The 1909 Cherry Mine Disaster and Illinois Rescue and Relief Fund Work

On November 13, 1909, at the St. Paul Coal Company mine in Cherry, Illinois, a devastating fire trapped 300 miners, of which 259 workers, including U.S. citizens, immigrants, and children would perish. Meanwhile on campus, Illinois staff would respond to the disaster while international students raised money to help support the families of miners lost in the catastrophe.

Read on to learn more about Illinois rescue and relief fund work responses to the Cherry Mine Disaster.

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Early Soccer at Illinois, 1909-1911

One hundred and ten years ago, today, might have been the first soccer match at the University of Illinois, which was later followed by a variety of future teams who would organize on campus, bringing together citizens, immigrants, international students, residents, and the local community too.

Read on to learn more about the early soccer at the University of Illinois!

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Early Invitations and Theodore Roosevelt’s 1912 Visit to Champaign and Urbana

During much of his political career, Theodore Roosevelt was an in demand speaker and after multiple invitations he came to central Illinois too. In fact, Illinois students played an early role in the efforts to bring the leading American statesman to town. Read on to learn more!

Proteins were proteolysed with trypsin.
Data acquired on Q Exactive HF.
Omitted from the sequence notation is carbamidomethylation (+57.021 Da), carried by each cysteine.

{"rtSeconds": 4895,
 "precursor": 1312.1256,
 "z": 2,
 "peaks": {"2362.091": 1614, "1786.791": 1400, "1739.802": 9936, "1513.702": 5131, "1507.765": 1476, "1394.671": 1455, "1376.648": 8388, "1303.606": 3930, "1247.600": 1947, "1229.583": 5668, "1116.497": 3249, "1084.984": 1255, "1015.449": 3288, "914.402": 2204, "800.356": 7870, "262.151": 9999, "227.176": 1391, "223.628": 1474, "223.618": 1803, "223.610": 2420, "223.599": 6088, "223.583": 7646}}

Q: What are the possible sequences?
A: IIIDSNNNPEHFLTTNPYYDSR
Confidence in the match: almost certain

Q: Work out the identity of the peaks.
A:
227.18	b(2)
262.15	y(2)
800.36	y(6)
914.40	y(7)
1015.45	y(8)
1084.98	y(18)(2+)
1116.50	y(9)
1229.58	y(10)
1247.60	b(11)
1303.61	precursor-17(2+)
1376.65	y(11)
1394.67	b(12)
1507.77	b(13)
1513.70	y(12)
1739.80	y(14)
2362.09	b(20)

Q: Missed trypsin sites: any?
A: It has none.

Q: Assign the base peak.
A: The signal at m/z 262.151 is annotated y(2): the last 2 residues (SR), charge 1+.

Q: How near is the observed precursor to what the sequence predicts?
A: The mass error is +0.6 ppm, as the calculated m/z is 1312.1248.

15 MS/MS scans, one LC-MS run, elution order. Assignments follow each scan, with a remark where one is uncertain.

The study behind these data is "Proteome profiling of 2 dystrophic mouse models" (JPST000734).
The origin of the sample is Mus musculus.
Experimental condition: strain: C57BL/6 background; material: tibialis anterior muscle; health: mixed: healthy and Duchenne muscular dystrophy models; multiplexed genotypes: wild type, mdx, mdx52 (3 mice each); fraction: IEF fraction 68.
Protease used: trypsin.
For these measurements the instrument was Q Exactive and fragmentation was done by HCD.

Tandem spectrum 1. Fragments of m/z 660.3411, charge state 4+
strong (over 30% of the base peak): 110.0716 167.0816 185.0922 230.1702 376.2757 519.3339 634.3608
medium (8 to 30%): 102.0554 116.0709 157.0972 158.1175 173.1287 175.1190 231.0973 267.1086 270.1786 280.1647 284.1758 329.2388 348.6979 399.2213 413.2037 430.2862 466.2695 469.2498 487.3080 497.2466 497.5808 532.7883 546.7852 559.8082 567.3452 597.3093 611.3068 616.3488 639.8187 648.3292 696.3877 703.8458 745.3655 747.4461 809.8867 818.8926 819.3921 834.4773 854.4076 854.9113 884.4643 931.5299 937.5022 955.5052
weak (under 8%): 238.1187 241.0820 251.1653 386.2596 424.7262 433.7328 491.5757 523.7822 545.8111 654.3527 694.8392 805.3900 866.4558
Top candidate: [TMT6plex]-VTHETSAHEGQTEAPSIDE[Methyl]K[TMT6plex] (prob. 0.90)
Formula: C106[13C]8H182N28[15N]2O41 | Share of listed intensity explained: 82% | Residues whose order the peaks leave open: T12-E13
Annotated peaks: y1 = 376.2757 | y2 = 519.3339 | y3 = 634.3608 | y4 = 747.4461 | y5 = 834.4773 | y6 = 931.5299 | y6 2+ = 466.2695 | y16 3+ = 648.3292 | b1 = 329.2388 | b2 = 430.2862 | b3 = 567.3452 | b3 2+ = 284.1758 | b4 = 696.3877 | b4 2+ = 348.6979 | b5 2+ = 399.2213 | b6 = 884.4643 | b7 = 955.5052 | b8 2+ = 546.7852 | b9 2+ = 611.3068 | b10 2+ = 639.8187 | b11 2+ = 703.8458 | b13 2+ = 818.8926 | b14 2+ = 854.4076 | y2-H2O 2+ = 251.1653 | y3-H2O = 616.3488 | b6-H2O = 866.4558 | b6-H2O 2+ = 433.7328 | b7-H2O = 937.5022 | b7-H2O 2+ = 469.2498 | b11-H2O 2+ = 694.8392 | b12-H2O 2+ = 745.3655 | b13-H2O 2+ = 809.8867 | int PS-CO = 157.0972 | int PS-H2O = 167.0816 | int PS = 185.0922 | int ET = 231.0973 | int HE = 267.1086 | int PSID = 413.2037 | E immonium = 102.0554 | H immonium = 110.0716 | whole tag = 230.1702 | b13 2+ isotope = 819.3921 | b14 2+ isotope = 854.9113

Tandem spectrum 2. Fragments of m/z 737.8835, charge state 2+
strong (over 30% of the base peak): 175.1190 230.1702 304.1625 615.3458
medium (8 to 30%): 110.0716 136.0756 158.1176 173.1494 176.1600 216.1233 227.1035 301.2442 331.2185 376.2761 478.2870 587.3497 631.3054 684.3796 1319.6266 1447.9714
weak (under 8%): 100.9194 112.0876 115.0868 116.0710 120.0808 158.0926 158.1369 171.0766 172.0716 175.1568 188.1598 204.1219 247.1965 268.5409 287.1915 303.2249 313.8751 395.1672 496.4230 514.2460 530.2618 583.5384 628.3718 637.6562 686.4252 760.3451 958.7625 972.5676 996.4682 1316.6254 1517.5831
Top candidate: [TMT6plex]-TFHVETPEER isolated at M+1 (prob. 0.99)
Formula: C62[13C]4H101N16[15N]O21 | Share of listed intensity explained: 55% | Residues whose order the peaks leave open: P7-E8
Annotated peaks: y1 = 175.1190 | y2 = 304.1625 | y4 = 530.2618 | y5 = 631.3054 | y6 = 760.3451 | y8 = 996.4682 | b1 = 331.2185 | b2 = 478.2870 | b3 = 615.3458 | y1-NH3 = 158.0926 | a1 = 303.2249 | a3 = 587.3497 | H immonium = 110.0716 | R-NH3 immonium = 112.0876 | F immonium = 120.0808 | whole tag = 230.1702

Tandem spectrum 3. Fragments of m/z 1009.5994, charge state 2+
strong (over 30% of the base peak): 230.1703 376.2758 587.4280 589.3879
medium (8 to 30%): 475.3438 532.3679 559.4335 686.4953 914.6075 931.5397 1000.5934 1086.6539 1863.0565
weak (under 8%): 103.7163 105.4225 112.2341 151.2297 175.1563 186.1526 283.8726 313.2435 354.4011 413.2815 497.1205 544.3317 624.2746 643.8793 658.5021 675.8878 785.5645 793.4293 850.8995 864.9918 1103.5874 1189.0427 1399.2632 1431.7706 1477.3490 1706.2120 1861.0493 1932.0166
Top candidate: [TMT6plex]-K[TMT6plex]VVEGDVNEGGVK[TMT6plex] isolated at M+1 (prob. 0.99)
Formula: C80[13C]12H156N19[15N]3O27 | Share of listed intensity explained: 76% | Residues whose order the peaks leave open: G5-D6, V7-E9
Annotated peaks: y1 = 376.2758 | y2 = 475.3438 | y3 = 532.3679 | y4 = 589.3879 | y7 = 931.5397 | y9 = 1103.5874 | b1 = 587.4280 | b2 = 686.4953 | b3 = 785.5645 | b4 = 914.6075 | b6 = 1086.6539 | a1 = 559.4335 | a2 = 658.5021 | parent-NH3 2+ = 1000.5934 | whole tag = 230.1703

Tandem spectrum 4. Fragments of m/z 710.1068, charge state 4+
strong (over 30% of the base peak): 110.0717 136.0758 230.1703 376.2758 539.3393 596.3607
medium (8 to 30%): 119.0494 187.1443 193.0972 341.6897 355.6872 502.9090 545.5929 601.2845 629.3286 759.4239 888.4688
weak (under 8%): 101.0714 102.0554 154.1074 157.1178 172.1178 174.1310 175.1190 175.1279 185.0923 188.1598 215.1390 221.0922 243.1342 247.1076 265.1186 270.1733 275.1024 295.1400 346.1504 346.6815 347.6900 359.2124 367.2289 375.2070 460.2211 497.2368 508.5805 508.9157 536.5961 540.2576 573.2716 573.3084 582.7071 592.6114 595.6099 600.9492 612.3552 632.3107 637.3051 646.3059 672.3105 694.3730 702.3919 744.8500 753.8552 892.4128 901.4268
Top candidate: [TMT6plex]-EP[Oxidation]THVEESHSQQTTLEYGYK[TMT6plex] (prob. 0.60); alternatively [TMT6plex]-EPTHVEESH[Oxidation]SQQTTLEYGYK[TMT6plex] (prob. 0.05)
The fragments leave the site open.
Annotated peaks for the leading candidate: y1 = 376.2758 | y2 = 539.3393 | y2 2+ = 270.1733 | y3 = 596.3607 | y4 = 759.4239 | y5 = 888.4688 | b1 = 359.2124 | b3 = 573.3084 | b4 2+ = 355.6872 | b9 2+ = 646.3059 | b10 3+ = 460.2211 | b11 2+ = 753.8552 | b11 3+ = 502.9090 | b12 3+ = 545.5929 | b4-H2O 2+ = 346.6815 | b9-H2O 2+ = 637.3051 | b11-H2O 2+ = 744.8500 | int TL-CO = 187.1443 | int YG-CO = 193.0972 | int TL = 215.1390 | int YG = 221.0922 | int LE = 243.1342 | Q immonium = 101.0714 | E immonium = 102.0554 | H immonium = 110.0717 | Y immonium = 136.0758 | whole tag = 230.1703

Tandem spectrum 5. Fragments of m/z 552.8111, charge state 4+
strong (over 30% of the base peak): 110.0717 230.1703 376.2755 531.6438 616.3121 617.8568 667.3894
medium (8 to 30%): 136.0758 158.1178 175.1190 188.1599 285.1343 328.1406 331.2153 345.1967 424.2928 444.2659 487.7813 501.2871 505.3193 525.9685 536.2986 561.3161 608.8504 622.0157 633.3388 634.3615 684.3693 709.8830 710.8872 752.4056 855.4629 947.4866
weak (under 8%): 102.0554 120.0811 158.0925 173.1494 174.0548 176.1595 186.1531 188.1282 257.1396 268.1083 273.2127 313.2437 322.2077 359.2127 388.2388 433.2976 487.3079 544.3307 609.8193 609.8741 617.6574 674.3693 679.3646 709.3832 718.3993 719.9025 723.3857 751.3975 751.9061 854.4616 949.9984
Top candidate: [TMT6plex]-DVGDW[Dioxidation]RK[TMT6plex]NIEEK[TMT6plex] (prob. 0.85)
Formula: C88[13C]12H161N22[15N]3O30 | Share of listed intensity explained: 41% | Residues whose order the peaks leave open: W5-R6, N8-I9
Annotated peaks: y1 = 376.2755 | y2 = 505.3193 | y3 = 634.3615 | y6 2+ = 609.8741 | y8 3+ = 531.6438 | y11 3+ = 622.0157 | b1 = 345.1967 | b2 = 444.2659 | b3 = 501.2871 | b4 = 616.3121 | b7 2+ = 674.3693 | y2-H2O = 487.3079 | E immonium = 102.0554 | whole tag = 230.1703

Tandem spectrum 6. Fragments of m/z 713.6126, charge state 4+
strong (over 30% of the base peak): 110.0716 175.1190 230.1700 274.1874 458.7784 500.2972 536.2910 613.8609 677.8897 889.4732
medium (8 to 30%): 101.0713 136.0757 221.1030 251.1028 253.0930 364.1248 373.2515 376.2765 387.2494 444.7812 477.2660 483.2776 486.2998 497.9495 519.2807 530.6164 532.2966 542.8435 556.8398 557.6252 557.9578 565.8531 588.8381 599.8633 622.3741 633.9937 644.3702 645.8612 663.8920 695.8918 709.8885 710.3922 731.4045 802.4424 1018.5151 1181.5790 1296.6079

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Illini Everywhere: Japanese Illini, Since 1872

Since at least 1872, Japanese students have been attending the University of Illinois. Early Japanese Illini have included agriculturalists, architects, architectural engineers, artists, athletes, botanists, chemists, civil engineers, dentists, educators, electrical engineers, exhibit curators, exhibit docents, mathematicians, mechanical engineers, medical doctors, political scientists, and railway civil engineers too.

Read on to learn more about early Japanese Illini!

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Housing at Illinois Industrial University

Written by Alicia Hopkins

When Illinois Industrial University first opened, the entirety of the University was located in one building. The building served every need of the university as classrooms and office space, as well as a dormitory for the students.

Vincent P. Bunce attended the Illinois Industrial University from 1869 to 1871. Letters from his family shed light on student life in the earliest years of the University. Bunce, who lived in the dormitories of University Hall, received most of his school supplies, clothing, and food through the mail. Student mail was addressed to I.I.U.[1]

University Building, known to students as The Elephant Circa 1870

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